Skip to comments.Water Found In Meteorite
Posted on 01/25/2006 8:52:11 PM PST by blam
Water found in meteorite
Tiny bubbles are caught in the water
Scientists have made the first discovery of liquid water in a meteorite. The space rock was recovered by a group of boys in a small Texas town who saw it fall out of the sky in 1998.
Specimens taken to Nasa's Johnson Space Center in Houston were subjected to tests by Michael Zolensky and his colleagues. When they cracked open the rock they found tiny, purple spots of halite - crystals of sodium chloride, or table salt - along with minute amounts of briny water.
Others who have looked at the research, which is published in the journal Science, and have satisfied themselves that the rock was not contaminated when it fell to Earth, describe the discovery as "astonishing".
On Earth, halite generally forms when large areas of water evaporate. What this discovery suggests is that water was also flowing on the asteroid from which the meteorite came.
Either that, or the water was carried onto the asteroid by a comet or some other object carrying water.
Early Solar System
The rock is from what are called Chondrite meteorites, which are assumed to contain some of the most primitive materials from the early solar system.
The discovery of water inside the Texas rock should, therefore, shed new light on the conditions in the primordial solar nebula. This was the hot disk of dust and gas, with a protosun at the centre, from which the Earth and the other planets around us were believed to have formed, 4.5 billion years ago.
The meteorite was big news when it fell on the town of Monahans in west Texas on 22 March 1998.
The pieces were the subject of an ownership dispute with one specimen eventually auctioned for $23,000.
Further tests on the meteorite water will look for any trace elements. There will also be an examination of the different types (isotopes) of hydrogen and oxygen atoms that make up the water.
I imagine it will be quite costly when bottled.
More proof that the asteroid belt started out as a planet?
That's what I thought, too! I read Immanuel Velikovsky's "Worlds in Collision" decades ago, and ever since then it made sense that a planet breakup formed the asteroid belt.
Actually, most serious astronomers note that during the early history of our solar system, there were actually quite a few more planets than now. But collisions between these smaller planets during that early time not only shaped our own Earth, but possibly Venus, Mars, and the Asteroid Belt between Mars and Jupiter. Mercury may be a case of a planet that while suffering smaller meteor impacts never had an impact with another proto-planet like Earth probably did.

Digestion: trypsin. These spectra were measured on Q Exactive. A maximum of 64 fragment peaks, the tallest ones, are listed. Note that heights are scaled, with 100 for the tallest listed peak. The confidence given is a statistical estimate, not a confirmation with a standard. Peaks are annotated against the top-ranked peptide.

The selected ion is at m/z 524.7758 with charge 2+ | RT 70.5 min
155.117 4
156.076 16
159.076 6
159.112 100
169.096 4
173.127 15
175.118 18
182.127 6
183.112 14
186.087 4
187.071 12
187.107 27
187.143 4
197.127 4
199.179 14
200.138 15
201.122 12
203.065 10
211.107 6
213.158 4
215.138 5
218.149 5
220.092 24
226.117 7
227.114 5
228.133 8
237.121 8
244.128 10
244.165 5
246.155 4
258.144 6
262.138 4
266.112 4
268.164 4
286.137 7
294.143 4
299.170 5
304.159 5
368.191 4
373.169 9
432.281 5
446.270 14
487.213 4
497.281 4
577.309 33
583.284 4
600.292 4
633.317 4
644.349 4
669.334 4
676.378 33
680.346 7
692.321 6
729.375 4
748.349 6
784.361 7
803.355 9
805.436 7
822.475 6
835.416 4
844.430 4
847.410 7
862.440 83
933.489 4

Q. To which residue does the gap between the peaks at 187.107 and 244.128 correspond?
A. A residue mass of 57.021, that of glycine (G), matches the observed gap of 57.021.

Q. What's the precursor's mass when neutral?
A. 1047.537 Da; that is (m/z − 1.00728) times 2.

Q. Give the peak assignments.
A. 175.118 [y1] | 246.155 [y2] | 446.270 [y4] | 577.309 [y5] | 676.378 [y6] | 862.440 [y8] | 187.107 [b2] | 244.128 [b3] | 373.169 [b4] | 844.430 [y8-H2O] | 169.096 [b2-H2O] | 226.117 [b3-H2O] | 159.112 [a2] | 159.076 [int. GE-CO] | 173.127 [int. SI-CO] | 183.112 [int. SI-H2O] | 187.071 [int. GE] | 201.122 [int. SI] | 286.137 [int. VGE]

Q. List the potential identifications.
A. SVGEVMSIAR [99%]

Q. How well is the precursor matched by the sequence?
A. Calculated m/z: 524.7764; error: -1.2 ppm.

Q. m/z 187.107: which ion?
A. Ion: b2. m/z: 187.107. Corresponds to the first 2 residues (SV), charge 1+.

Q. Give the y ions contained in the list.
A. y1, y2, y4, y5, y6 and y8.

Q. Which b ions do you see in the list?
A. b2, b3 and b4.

This will be very "telling"!
A model of early solar system formation (and there is evidence supporting such) describes that metal, such as Nickel-iron, rock, and ice condensed out from the accretion disk created as our solar system formed. The metals condensed out first (this is why many of the asteroids are Nickel-iron) Followed by rocky material and ice. These tiny particles then collided creating small boulders and asteroids.
Once these small asteroids and boulders have enough mass, gravity becomes the driving force. Thusly the planets and moons are formed. However, since Jupiter is so large and the total mass of the asteroid belt is so tiny, the material forming the asteroid belt never was "allowed" to form a small planet or moon because of the gravitational perturbations from Jupiter. Remember the asteroid belt has less mass than 1 tenth of our moon.
Finally the solar wind from the newly formed star (our sun) would blow all of the remaining gas into interstellar space leaving us with the planets, moons, comets, asteroids, etc. circling our little star.
Note: This is a really simplified version. There is much (volumes of data) I did not include.
Jupiter has a profound effect on the asteroid belt.
Since Jupiter has a semimajor axis of 5.2 AU (I AU is the distance from the Sun to the Earth) it ends up with an orbital period of 11.86 years. Also, since the asteroids are not all at the same distance from the sun, their orbital periods differ in a direct relationship to their distance from the sun. This results in some of them having an orbital period of one half of Jupiter. This puts those particular asteroids in a 2:1 orbital resonance with Jupiter. The result of this resonance is gaps called Kirkwoods gaps.
The rub is why did not this asteroid belt form a small planet? The reason is the gravitational force of Jupiter. It perturbs the asteroids giving them random velocities relative to each other.
Another effect of both Jupiter and the Sun on the asteroid belt is a group of asteroids that both precede and follow Jupiter in its orbit by 60 degrees. These asteroids are known as the Trojans.
This is an old article. The results should already be known.
What are the chances that this is a piece of Earth that was "splashed" into orbit by an ancient asteroidal impact, and finally its orbit brought it back?
Enough velocity to escape, but oribital elements tying it to the earth-moon gravitational system?
Agreed. Did not notice that. Will look into it.
Entire article here.
Lots of ice out there. However, the isotope ratios will give us a clue. Since this is over 7 years old now, I will try to find out.
See post 13. :-)
I wonder how much it's worth now.
"I popped the halite in the machine and got this amazing peak showing an abundance of xenon-129. That told us immediately it wasn't terrestrial material. I hadn't really expected that, so it was quite stunning, really," said Whitby.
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